Adar 4, 5766
MOSCOW - The Russian Foreign
Ministry on Friday said Hamas has agreed to a year-long ceasefire with
Israel, on condition of it refraining from any use of force during that
"Hamas confirmed its willingness not to withdraw from the March 2005 inter-Palestinian agreement on a cease-fire on the understanding that Israel will also refrain from use of force," a Foreign Ministry statement said.
The agreement between Palestinian militant factions was struck in Egypt last year following the Sharm al-Sheikh summit where Israel and the Palestinian Authority signed a ceasefire agreement.
On Friday the U.S. described the meeting between Russian diplomats and Hamas leaders as a positive development.
The meeting in Moscow "served the purpose to deliver the message," State Department deputy spokesman Adam Ereli said. "We think it's important that Hamas get the message loud and clear."
"We have a common front and a united purpose to make clear to Hamas that it has before it a clear and unambiguous choice," Ereli said.
Responding calmly to Hamas' refusal in Moscow to soften its hostility to Israel, Ereli said: "We'll judge Hamas by its actions.?
A Hamas leader in Moscow, Ezzat El-Resheq, said the Islamic militant group would look positively on an extension of the ceasefire, but only if Israel "ended its aggression, assassinations and arrests and freed Palestinian prisoners".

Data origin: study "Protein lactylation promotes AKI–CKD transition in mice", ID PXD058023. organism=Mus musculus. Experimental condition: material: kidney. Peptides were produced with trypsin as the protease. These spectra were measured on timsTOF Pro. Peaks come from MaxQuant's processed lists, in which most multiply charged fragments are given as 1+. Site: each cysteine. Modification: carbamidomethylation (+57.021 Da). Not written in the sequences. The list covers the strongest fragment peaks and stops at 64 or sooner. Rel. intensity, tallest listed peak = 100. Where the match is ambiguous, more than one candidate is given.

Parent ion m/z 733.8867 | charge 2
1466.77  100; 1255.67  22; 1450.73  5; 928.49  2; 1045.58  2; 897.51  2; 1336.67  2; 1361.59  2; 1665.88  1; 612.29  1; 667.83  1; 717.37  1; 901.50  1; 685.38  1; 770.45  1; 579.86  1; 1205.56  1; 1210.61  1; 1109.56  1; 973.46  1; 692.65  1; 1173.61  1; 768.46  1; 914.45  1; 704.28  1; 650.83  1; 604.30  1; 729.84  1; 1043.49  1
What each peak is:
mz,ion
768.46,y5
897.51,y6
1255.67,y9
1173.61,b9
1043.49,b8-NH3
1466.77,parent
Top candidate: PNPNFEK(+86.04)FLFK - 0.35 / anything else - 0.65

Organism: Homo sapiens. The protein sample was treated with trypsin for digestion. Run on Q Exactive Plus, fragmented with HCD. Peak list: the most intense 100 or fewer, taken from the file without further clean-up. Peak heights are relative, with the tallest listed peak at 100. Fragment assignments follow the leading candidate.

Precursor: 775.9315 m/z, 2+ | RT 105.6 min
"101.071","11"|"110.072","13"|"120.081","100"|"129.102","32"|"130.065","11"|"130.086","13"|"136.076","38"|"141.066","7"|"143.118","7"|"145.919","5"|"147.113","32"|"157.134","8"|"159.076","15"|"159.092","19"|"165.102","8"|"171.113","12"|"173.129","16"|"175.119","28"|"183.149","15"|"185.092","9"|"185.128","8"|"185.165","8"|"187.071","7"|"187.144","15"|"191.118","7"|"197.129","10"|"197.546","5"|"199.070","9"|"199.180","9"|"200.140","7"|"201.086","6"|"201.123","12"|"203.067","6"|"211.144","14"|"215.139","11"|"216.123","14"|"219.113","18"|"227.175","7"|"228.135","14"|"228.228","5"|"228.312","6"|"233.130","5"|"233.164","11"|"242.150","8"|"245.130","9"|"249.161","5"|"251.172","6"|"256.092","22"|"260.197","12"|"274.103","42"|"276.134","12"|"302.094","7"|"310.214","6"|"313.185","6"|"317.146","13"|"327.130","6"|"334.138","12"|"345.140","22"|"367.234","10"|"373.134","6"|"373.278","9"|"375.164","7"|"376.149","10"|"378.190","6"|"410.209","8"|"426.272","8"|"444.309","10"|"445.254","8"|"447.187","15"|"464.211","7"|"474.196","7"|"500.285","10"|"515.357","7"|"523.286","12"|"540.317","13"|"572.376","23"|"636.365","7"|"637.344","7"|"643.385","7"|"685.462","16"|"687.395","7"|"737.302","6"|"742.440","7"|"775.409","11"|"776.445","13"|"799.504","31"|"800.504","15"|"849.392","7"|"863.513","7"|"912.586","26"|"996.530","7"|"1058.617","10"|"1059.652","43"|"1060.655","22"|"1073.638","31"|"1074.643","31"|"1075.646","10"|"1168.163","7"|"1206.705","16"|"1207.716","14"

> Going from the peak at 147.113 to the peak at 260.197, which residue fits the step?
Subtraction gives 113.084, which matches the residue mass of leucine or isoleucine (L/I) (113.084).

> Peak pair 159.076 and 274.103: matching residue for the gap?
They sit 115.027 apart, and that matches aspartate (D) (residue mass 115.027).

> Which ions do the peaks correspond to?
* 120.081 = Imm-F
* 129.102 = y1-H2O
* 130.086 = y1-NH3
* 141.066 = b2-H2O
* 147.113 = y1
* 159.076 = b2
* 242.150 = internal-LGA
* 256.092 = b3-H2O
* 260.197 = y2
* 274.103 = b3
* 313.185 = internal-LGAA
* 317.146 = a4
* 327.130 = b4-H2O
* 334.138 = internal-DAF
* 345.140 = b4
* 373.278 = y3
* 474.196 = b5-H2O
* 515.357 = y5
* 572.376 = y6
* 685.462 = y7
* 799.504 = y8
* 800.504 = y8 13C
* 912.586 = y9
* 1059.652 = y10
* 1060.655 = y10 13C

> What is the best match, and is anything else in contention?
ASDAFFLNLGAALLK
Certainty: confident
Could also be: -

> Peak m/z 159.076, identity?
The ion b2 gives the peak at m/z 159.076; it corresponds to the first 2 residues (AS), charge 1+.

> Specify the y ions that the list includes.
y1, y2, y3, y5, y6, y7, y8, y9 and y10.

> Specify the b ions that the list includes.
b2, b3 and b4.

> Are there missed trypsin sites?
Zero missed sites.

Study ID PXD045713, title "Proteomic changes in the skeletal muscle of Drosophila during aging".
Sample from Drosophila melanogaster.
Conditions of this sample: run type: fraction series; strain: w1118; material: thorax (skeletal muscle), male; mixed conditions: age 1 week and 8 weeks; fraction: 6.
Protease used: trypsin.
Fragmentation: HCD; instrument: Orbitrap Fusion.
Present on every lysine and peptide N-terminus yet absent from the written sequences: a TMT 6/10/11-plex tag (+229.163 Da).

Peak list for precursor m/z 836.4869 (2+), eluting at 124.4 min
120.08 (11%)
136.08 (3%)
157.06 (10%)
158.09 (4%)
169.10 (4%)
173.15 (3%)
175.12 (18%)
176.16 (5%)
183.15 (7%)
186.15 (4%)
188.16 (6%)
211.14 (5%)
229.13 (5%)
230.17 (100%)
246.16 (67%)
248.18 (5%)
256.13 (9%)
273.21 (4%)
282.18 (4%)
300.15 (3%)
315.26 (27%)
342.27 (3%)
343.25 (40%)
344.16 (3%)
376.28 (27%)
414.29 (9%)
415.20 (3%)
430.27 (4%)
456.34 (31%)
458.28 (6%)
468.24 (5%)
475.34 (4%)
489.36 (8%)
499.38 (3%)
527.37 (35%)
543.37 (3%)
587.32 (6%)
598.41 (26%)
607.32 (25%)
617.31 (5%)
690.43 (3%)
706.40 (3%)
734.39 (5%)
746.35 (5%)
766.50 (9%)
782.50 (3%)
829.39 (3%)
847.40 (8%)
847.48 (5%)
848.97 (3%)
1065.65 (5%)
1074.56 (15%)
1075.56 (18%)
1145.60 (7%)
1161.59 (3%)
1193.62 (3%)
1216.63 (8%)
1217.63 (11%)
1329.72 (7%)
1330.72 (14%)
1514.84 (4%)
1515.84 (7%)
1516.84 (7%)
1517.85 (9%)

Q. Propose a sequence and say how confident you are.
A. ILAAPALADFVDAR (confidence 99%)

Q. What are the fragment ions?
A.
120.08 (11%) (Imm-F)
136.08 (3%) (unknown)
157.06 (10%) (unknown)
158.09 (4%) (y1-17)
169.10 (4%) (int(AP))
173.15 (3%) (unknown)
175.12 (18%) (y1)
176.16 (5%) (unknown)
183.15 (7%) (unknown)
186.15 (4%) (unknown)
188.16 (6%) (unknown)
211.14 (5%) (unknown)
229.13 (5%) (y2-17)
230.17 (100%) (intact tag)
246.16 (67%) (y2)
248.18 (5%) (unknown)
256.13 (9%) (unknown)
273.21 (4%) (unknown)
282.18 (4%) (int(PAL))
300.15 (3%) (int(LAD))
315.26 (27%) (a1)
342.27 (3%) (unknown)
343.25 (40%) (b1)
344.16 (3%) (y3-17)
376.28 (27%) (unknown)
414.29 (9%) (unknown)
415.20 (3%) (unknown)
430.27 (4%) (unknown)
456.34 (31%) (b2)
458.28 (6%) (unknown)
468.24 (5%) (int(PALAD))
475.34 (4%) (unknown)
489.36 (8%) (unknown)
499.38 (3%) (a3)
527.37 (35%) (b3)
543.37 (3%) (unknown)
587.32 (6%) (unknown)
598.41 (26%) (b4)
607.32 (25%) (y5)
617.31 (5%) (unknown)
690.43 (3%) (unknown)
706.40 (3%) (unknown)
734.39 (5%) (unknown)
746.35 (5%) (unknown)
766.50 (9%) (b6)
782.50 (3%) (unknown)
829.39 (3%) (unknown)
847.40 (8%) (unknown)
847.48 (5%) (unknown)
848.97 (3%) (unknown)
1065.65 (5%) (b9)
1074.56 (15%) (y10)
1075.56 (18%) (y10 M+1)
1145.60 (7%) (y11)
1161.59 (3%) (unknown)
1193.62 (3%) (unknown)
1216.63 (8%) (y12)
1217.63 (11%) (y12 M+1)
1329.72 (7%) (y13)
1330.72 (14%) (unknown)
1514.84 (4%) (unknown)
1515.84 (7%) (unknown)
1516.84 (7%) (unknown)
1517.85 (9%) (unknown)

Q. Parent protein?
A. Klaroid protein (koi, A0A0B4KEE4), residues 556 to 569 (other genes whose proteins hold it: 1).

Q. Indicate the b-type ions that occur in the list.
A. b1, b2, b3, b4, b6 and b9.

"The ball is now in Israel's court," he told Reuters.
Russian FM: Hamas must recognize Israel
Earlier, Russian Foreign Minister Sergei Lavrov told Palestinian election winner Hamas that it must recognize Israel's right to exist, Interfax news agency said.
Lavrov, speaking after talks with the leadership of the Islamist militant group, said he had insisted that all the views laid out by the Quartet group, that includes the United States, the European Union and the United Nations, must be respected.
"That means above all the need to stick by all existing agreements, the need to recognize the right of Israel to exist as a partner in negotiations (and) the need to reject all armed methods of settling political questions," Interfax quoted him as saying.
Meanwhile, South Africa has joined a growing list of countries inviting Hamas leaders for talks, raising Israeli concerns that the international front against the Islamic militants is crumbling.